SotA literature reviews are founded on the principle that there is no single objectively true or correct synthesis of a body of literature. Instead, SotA reviews rest on the premise that literature is open for interpretation and that the context in which the review is conducted will shape the synthesis developed. SotA literature reviews are steeped in a relativist ontology: the nature of reality is socially and experientially informed and constructed. Consequently, SotA reviews do not require the literature included in the review to use identical methodology to support meta-analyses to generate a right answer. That is, not all findings synthesized in the review need to be carried out in the same way to enable cross-study data amalgamations. Instead—because SotA reviews assume that multiple different understandings of a phenomenon are available—this synthesis does not exclude research using different methodologies.
In terms of epistemology (the origins, nature, and limits of knowledge about reality), SotA literature reviews embrace subjectivism, the premise that knowledge generated from the review is a construction, not an objective fact. The knowledge generated through the review is value-dependent; it grows out of the subjective interpretations of the researchers who performed the synthesis. SotA reviews generate an interpretation of the literature informed by the expertise, experiences, and social context of the review team. Furthermore, the knowledge developed through SotA reviews is informed by the point in time when the review was conducted. A SotA review from 2000 reflects the contemporary knowledge of the year 2000; a SotA review from 2022 would report different knowledge reflecting that year's perspectives.
Purpose of SotA Reviews
SotA literature reviews seek (1) to create a critical summary of contemporary thinking about a topic; (2) to describe historical progressions and patterns in the literature; (3) to discuss how such modern perspectives have evolved over time; and (4) to propose a direction the field could take moving forward. Further, the SotA review presents an argument for how the literature could be interpreted; it is not a definitive statement about how the literature should or must be understood. The purpose of the SotA review is to engage in this critical summary at a specific point in time; it highlights the pivot points shaping the historical development of a topic, the factors that informed those changes in understanding, and the ways of thinking about and studying the topic that could newly inform the generation of further insights. Ultimately, the purpose of SotA literature reviews is to create a 3-part argument: This is where we are now in our understanding of this topic. This is how we got here. This is where we could go next.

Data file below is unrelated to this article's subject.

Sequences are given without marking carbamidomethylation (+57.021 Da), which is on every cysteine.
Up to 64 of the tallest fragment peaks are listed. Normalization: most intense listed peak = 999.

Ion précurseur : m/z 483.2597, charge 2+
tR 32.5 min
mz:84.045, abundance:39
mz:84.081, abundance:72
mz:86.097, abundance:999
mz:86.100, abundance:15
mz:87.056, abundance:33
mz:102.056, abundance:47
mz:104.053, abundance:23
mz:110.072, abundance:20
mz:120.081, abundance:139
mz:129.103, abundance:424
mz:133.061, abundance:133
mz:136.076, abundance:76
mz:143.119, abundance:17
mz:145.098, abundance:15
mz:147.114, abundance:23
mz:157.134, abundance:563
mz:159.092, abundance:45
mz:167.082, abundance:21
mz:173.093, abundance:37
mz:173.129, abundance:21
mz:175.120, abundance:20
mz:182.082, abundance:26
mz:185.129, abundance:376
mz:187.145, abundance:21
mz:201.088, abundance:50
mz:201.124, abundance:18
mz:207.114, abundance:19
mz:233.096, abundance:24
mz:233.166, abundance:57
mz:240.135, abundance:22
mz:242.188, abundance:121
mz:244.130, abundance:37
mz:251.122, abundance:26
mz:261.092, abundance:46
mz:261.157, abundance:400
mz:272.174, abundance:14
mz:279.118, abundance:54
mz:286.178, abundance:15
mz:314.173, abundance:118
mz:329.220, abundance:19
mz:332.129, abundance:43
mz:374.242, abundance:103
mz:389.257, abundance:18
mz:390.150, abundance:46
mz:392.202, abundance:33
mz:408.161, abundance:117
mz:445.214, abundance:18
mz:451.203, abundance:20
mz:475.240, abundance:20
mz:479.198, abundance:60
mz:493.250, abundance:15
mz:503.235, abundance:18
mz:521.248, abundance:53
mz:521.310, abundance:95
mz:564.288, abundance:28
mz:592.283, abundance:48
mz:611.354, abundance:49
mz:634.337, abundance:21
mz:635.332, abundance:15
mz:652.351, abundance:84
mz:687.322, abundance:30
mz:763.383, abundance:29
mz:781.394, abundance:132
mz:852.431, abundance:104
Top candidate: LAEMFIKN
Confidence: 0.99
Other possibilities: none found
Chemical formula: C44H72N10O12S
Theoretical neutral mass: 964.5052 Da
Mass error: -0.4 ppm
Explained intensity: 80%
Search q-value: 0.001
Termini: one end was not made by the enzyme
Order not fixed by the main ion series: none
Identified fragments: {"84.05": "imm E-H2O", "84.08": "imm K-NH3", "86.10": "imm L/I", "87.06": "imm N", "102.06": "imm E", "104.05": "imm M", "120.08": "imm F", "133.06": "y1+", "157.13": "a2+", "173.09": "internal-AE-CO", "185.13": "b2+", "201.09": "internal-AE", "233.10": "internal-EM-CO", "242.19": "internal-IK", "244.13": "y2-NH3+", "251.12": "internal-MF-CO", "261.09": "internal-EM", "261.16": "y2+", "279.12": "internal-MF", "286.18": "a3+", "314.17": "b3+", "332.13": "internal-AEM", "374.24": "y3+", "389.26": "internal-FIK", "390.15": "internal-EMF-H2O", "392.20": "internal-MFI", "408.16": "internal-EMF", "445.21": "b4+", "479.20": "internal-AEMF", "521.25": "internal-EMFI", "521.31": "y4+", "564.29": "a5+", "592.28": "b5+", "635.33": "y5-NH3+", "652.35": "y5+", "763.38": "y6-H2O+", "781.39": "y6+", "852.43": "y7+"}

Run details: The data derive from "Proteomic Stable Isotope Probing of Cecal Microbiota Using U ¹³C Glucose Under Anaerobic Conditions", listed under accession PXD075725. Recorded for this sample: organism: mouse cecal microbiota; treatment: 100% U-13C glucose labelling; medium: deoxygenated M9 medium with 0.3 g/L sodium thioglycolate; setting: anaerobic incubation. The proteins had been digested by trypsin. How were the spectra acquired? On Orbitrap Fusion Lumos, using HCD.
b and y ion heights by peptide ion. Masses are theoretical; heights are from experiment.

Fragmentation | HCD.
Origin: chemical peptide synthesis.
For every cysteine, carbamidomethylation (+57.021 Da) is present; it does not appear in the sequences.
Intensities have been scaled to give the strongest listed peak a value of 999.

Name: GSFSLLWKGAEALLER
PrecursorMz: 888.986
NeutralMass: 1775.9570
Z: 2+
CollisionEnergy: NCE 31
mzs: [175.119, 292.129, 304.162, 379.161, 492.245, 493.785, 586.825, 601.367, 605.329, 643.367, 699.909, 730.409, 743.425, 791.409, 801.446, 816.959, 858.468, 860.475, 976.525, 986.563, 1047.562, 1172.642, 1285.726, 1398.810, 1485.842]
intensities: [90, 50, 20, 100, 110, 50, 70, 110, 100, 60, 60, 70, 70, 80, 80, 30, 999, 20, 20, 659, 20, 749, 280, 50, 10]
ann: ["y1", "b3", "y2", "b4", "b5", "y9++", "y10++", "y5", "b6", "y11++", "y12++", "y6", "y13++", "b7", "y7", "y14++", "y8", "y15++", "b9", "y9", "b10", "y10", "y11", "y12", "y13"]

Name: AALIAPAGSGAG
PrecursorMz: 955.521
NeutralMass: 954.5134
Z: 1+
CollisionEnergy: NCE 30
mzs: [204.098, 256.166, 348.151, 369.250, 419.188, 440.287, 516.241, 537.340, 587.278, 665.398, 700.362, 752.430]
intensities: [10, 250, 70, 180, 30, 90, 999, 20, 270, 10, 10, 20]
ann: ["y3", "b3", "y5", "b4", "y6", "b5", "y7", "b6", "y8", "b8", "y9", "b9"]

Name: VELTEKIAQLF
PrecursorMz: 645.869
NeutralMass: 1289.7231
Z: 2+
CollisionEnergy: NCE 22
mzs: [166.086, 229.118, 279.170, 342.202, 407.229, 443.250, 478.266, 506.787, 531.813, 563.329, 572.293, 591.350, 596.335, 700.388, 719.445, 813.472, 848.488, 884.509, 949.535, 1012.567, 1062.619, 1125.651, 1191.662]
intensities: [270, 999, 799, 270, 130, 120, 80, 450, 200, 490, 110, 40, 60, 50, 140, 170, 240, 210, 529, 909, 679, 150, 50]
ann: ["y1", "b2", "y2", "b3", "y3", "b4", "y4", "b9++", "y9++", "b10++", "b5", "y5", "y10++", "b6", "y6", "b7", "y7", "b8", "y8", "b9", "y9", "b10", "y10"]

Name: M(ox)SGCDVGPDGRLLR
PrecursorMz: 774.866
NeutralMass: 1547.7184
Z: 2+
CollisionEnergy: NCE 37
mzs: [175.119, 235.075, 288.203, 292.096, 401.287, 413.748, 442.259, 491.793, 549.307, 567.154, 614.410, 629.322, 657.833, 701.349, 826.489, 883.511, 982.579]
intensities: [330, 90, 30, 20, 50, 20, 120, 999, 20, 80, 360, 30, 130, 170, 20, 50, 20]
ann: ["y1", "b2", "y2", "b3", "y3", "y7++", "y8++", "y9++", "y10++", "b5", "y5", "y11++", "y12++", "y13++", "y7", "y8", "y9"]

To illustrate, Schuwirth and van der Vleuten's article, “A History of Assessment in Medical Education,”9 offers a temporally organized overview of the evolving thinking in medical education about learner assessment. The authors describe how learner assessment was originally perceived as a problem of measurement, where the goal was to differentiate competent learners from incompetent ones. Historically, assessment was concerned with tool validity and replicability; human judgement was largely ignored. Even when assessment moved to include workplace-based assessment methods, the field continued to foreground assessment as a measurement problem. When human judgment was considered, the field focused on training assessors to minimize bias. Modern perspectives conceive of assessment as a whole system. Today, assessment data are integrated together to meaningfully triangulate data into a fair and defensible whole. Human judgement is recognized, but not as a bias to be mitigated. Instead, learners and assessors work together “to create a meaningful holistic narrative rather than a set of individual measurements.”9 The authors suggest that the future of learner assessment will continue to focus on determining if a learner possesses and can apply appropriate knowledge and skills; in addition, information technologies and the availability of big data will shape future assessment considerations. These technologies will also require a reexamination of the knowledge and skills that will be required of future clinicians. Schuwirth and van der Vleuten's article thus offers a SotA review by providing an interpretation of the past, present, and future of learner assessment.9
Strengths and Weaknesses of SotA Reviews